January has been a bit of a snooze at the Supreme Court but I did get to learn about the Dormant Commerce Clause ( Tennessee Wine & Spirits Retailers v. Blair ).
There was plenty of other news from the Court today: cert denial in a school prayer case, cert granted in a Second Amendment case to be heard next term, stay grants in a pair of transgender cases, and action on the Mueller mystery grand jury subpoena. But from the bench just one 9-0 opinion from Justice Thomas in a patent case.
Below are some sketches from some of last week’s arguments and opinions. Fingers crossed that Justice Ginsburg will be back on the bench after the mid-winter break.
Just posting November’s SCOTUS sketches ( I missed the first couple days, so starting on October 31 ) without comments except to note that the election day SCOTUSblog banner at the end of this post is a work of “artistic license.” We know, from his confirmation hearing testimony, that Justice Kavanaugh does not vote, and I expect that may be the case for other justices as well.
Reporting on the retirement of Justice Kennedy, Nina Totenberg quoted R.E.M. “. . . it’s the end of the world as we know it”.
Although rumors had been circulating for over a year most Court-watchers figured Kennedy would hold off while Caligula occupied the White House. While disappointed, I can’t really blame him, after more than forty years on the bench, for wanting to step down. I’ll miss sketching him. When Kennedy joined the Supreme Court in 1988 USA Today quoted one of my fellow sketch artists as saying he had a “vanilla” face, in other words unremarkable. But not for me. I’ve grown accustomed to his face, the dome of his skull, the way his ears have no lobes, and the nose, ah the nose. Happy retirement Justice Kennedy.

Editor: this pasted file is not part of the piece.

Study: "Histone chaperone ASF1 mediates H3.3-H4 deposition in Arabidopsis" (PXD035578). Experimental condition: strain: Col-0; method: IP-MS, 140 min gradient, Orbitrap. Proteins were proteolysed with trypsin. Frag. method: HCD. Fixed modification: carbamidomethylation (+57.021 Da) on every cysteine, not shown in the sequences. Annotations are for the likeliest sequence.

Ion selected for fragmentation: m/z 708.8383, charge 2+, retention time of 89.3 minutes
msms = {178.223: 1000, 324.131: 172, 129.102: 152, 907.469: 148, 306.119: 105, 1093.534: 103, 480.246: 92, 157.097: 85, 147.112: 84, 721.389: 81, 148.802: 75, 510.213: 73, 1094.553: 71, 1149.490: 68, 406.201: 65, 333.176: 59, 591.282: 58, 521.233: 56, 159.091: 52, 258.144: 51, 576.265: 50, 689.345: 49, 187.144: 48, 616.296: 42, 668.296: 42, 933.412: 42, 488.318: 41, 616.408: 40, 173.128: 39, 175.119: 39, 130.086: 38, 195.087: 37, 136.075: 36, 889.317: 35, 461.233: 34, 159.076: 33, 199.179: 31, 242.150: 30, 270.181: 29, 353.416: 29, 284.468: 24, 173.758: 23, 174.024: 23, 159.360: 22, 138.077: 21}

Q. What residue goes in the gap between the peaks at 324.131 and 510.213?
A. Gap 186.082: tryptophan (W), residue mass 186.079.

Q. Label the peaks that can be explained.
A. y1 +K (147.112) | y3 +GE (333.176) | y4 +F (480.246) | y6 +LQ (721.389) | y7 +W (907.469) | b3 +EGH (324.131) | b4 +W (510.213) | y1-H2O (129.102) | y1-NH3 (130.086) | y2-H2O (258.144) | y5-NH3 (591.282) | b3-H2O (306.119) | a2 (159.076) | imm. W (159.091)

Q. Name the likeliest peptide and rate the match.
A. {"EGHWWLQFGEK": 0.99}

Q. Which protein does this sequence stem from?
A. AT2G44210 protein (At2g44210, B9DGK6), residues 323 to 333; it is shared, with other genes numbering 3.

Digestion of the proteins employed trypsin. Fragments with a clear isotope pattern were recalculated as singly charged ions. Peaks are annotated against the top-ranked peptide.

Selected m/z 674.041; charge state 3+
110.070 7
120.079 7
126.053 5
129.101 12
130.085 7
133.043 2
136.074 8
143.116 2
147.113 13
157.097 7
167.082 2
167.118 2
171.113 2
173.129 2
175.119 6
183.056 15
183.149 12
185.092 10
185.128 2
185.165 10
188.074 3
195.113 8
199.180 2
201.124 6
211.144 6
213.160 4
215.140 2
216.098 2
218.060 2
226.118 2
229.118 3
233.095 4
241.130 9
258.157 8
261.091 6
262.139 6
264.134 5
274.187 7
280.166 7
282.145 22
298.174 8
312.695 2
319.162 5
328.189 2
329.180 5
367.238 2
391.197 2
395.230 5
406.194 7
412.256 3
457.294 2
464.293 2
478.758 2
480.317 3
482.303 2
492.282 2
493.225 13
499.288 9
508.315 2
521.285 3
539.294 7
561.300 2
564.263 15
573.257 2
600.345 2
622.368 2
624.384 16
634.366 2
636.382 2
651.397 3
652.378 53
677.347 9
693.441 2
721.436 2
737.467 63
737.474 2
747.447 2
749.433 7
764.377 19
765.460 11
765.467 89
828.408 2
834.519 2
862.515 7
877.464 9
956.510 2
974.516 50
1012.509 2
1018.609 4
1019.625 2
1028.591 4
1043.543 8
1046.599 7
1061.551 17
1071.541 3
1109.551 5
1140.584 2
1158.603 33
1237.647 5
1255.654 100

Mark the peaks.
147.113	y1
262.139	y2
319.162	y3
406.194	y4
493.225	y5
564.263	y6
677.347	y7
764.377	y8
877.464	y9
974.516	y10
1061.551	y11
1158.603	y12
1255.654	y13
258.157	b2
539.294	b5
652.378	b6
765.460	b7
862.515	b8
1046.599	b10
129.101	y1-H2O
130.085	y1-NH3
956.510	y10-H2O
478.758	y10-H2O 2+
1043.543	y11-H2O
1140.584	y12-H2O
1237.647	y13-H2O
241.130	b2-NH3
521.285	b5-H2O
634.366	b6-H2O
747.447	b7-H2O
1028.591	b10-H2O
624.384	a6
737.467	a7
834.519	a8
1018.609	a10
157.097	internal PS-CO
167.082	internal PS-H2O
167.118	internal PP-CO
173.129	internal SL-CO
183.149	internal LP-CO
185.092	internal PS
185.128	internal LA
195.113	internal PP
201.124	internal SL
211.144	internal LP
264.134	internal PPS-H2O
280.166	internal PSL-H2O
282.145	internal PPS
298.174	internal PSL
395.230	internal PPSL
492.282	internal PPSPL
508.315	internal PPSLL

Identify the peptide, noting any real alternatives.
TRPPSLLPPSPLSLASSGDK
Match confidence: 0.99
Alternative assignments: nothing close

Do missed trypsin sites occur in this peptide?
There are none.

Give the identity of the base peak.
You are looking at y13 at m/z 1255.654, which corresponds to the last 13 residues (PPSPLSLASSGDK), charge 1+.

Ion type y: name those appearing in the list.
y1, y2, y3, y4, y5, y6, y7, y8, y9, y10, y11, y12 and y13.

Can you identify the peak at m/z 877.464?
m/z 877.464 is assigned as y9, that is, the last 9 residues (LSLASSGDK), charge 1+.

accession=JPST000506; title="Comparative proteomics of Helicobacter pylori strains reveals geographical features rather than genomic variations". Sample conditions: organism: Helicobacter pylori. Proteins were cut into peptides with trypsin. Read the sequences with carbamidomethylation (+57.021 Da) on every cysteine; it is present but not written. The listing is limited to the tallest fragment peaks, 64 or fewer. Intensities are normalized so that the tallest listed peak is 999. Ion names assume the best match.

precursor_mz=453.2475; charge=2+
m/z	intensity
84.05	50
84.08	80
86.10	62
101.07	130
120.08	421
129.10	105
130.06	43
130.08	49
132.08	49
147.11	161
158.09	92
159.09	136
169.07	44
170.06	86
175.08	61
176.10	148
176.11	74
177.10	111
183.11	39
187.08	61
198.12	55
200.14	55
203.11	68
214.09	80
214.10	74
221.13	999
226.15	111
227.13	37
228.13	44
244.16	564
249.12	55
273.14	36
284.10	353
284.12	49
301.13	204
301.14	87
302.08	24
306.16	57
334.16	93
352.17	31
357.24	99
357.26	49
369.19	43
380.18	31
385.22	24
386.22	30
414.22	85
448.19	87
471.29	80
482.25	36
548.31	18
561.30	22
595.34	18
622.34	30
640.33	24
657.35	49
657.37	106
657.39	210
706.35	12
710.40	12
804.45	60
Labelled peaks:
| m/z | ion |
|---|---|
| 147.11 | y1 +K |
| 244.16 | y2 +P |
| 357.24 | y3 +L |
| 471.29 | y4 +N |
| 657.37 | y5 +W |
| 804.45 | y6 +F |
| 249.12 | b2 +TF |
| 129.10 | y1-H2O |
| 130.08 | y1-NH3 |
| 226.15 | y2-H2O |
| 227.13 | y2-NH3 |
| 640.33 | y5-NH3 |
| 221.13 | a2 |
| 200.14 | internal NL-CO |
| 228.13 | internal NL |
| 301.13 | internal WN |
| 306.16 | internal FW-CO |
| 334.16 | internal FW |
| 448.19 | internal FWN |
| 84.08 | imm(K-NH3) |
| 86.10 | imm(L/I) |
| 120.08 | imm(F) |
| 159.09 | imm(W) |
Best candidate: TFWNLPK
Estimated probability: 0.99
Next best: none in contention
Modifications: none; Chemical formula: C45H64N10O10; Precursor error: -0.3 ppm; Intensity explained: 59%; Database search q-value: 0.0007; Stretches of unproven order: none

Justice Kennedy announcing opinion in Masterpiece Cakeshop
Sketches from this week’s opinions are posted below.
Monday on the Supreme Court plaza was sizzling hot, Friday was not. In fact now, on the other side of the solstice, it’s drizzling and mild.
Into the home stretch now, the Court is adding opinion days to its regular June calendar of Monday sittings, and most of the cases remaining are biggies.
This week’s blockbusters were Carpenter v. United States, in which the Court ruled that a warrant is required for most cell phone data searches, and South Dakota v. Wayfair where the Court ruled that online and mail order businesses now need to collect sales tax on out of state purchases.
There were, of course, other opinions and if you’re wondering why I haven’t posted those here’s the reason: in the courtroom I roughly sketch each justice as they announce an opinion, or dissent, from the bench, but only complete the ones that are notable in some way, usually because it’s one everyone’s been waiting for. To complete and post every sketch of every justice announcing every opinion would be repetitive and boring.
Sometimes though, I’ll complete and post a drawing simply because I like it, or because of an interesting or humorous turn of phrase as when Justice Kagan, announcing the opinion in Lucia v. Security and Exchange Commission, described the petitioner as “an investment advisor who marketed a retirement savings strategy called ‘Buckets of Money.’”
Nothing is more welcome on a broiling summer day in DC than the cool marble halls inside the Supreme Court building . Outside, by the plaza, camera crews waited under beach umbrellas for reporters with news of the Court’s latest opinions.
Of the five opinions announced today the most anticipated were two partisan-gerrymander cases. There was optimism at the beginning of the term, when the first gerrymander case was argued in October, that the Justices might at last come up with a solution to the problem of political redistricting. But the Court left it to another day, another term. Both cases were returned to the District courts.
First things first, DC threw a parade last week to celebrate the home team Stanley Cup winners. Congratulations Washington Capitals!
Below are sketches of opinions announced in three major cases, Masterpiece Cakeshop v. Colorado Civil Rights Commission, Husted v. A. Philip Randolph Institute, and Minnesota Voters Alliance v. Mansky
There are still nineteen argued cases to be announced before the summer recess begins at the end of June. Usually the most important, and difficult, opinions come down on the very last days.